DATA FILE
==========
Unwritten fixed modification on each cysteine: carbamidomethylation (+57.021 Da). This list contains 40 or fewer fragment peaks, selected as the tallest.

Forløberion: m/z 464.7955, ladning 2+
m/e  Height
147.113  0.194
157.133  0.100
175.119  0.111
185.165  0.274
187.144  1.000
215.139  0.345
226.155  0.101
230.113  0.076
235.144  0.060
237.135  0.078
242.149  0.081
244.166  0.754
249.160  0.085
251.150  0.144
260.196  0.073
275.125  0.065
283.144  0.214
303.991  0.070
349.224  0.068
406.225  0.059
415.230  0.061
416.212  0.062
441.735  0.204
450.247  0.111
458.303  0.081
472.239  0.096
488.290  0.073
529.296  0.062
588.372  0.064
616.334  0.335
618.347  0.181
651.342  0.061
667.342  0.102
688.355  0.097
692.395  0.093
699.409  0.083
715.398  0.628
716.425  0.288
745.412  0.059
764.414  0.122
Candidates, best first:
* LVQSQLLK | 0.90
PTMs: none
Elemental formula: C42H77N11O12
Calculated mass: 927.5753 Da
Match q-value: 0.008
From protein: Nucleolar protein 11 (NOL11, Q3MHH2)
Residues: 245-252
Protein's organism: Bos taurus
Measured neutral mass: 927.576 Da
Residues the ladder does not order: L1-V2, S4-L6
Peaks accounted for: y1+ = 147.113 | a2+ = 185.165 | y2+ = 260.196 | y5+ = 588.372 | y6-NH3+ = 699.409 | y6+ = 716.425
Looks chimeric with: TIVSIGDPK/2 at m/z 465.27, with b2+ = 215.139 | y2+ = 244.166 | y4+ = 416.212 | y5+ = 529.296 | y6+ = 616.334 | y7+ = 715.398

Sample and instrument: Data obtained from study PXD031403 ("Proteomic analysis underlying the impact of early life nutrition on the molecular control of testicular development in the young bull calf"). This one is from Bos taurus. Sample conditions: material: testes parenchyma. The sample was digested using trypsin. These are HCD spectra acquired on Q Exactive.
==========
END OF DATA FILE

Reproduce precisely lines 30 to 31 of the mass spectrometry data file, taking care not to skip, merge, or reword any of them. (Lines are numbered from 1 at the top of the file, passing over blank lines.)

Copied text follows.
488.290  0.073
529.296  0.062